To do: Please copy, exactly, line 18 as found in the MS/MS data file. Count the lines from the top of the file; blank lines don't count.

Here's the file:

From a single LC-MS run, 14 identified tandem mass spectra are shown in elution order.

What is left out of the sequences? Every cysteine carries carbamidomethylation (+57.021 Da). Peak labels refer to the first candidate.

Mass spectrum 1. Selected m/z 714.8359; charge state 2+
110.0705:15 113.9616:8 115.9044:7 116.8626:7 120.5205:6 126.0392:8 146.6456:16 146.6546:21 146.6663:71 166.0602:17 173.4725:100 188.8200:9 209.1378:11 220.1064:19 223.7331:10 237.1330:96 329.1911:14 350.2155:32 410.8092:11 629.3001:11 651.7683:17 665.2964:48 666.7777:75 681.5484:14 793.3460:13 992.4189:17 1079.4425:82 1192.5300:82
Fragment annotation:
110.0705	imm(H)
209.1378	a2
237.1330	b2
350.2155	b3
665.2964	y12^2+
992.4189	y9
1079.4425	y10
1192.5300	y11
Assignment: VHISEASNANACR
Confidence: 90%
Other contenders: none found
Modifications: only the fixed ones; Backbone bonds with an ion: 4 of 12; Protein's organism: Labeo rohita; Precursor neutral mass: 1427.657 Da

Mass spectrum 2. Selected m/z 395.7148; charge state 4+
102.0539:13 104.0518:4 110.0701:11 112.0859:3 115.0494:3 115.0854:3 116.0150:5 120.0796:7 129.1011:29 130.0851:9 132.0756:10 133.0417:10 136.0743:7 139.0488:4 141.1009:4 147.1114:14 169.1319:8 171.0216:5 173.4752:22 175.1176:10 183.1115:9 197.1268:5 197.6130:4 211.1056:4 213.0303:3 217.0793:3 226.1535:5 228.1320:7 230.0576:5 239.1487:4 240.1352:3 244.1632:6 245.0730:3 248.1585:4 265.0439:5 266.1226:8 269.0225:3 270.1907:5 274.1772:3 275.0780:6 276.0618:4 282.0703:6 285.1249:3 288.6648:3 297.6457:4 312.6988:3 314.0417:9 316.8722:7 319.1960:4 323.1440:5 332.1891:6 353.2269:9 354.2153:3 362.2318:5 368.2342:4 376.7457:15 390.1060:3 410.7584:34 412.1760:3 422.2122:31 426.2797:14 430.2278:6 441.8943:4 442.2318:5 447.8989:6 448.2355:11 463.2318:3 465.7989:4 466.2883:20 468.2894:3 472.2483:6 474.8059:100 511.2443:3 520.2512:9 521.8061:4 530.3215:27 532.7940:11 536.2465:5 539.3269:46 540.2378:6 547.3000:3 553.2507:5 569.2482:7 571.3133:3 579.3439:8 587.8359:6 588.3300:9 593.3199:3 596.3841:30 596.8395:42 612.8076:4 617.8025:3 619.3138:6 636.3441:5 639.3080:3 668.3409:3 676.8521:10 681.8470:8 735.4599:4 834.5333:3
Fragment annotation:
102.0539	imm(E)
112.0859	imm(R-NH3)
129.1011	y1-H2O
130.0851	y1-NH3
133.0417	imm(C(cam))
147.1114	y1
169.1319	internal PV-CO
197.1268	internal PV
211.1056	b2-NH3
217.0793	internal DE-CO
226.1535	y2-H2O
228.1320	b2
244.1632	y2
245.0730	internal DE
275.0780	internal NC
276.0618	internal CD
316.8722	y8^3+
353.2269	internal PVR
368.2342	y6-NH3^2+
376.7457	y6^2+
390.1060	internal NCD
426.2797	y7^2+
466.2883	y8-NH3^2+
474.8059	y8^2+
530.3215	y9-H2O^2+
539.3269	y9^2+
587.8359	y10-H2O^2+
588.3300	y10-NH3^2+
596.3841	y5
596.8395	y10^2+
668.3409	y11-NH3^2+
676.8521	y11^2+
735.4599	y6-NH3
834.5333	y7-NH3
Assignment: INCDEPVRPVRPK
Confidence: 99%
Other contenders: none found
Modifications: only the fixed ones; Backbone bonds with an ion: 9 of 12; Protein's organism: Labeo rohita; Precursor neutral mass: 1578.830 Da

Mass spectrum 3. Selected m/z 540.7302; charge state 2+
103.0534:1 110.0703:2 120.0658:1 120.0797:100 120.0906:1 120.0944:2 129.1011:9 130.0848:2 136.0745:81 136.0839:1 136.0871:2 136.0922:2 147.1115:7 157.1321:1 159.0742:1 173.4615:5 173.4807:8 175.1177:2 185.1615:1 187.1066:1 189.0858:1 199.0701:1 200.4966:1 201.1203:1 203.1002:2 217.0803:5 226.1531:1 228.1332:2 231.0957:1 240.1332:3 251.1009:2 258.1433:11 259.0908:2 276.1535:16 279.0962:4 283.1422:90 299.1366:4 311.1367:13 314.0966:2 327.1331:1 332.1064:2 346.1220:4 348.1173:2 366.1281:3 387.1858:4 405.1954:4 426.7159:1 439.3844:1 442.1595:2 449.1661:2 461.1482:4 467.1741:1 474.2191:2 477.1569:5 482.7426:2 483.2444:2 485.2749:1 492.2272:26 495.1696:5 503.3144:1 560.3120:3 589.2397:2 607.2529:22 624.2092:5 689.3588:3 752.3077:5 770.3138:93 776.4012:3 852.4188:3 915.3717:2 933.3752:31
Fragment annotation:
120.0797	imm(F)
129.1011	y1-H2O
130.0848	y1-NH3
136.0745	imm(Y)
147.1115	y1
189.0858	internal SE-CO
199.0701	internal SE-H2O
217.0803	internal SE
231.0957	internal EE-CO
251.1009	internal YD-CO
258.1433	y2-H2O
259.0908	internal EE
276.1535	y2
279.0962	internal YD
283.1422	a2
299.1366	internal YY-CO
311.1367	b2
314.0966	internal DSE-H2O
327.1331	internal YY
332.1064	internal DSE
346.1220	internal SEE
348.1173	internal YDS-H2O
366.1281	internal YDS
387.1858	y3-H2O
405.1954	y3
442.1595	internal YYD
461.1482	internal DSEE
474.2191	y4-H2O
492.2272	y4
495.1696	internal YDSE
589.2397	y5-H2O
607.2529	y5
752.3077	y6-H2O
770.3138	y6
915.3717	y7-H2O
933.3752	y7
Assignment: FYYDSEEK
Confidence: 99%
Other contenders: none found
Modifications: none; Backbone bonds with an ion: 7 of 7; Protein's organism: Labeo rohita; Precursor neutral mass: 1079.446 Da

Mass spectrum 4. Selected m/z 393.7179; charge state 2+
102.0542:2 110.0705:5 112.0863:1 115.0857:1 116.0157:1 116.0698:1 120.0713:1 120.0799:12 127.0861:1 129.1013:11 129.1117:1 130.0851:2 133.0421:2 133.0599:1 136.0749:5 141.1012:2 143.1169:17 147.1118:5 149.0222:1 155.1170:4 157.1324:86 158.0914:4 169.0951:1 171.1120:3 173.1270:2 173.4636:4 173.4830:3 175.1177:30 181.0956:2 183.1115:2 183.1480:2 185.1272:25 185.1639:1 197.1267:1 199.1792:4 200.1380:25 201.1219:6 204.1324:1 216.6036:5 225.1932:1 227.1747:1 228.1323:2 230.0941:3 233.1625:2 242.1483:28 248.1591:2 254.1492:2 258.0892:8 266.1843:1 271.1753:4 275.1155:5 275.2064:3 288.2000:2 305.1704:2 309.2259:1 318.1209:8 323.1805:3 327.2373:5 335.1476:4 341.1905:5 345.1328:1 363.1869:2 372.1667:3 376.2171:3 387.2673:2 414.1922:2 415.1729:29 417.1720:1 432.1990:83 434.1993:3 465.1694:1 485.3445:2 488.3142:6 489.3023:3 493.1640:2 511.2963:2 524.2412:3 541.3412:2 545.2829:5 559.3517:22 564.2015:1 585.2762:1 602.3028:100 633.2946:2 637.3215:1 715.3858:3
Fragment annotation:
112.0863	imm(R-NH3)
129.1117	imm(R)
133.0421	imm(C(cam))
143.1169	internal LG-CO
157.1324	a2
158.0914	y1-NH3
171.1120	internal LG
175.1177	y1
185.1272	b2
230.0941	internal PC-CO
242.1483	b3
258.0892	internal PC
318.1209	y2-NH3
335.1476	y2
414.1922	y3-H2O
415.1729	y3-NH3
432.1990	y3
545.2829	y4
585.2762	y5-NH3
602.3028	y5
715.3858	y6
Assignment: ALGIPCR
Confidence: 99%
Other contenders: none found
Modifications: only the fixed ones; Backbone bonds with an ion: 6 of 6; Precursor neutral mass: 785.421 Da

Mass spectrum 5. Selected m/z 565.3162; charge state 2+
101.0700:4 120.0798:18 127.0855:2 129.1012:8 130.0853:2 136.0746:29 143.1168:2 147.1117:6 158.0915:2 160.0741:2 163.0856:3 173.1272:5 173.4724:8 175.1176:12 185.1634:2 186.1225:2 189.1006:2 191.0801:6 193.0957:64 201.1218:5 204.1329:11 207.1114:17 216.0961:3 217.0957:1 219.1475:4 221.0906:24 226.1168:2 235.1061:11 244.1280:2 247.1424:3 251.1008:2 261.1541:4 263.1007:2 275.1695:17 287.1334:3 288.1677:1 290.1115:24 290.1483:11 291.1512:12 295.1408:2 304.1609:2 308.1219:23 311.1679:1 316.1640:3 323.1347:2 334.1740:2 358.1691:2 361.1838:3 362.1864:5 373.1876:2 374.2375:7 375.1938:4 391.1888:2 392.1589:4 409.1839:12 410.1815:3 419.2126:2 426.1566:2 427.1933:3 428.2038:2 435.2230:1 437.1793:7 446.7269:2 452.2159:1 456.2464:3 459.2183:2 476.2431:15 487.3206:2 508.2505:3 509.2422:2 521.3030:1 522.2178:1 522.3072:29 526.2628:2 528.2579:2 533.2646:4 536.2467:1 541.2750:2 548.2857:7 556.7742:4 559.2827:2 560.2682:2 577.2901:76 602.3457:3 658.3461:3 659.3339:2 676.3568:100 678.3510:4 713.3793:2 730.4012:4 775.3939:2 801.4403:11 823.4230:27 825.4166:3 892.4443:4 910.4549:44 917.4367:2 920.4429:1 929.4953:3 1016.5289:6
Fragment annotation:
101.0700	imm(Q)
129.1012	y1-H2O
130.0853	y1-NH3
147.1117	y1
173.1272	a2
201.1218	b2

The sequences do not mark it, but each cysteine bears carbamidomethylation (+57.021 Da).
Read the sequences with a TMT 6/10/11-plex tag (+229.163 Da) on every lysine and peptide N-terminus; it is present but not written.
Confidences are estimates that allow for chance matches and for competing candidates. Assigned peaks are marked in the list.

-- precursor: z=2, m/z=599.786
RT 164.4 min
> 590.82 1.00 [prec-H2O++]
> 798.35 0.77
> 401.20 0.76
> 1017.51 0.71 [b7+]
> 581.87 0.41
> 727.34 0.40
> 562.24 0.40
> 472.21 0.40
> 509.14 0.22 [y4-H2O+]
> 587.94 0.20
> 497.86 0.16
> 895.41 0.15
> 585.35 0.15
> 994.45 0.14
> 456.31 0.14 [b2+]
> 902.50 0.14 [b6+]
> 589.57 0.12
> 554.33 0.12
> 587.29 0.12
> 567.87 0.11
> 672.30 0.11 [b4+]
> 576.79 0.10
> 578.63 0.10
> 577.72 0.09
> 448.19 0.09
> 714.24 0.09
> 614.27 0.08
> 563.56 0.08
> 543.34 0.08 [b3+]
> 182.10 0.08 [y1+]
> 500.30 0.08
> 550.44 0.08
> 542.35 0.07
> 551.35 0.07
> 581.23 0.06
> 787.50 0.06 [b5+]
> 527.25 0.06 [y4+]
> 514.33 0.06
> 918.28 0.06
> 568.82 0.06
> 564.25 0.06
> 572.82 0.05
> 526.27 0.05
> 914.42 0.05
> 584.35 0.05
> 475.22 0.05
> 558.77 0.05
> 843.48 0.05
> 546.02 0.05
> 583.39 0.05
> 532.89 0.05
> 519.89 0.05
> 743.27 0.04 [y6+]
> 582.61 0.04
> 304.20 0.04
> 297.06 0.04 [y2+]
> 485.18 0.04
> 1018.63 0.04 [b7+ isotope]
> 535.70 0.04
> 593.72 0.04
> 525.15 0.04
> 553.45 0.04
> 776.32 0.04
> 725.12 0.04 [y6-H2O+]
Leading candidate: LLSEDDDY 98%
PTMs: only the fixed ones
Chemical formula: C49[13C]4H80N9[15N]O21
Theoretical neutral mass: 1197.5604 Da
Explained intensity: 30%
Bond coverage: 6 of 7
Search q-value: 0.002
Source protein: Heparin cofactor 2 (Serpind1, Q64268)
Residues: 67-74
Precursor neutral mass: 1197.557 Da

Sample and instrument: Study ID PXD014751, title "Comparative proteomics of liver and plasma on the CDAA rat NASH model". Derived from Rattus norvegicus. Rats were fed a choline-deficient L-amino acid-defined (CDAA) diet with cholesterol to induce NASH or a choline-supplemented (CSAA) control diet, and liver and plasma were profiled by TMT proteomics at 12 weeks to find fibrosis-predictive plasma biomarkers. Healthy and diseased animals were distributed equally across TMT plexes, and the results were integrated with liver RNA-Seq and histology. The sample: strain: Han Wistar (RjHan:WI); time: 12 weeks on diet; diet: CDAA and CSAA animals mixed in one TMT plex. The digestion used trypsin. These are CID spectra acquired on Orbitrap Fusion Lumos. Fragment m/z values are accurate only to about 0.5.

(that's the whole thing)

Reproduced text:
Mass spectrum 2. Selected m/z 395.7148; charge state 4+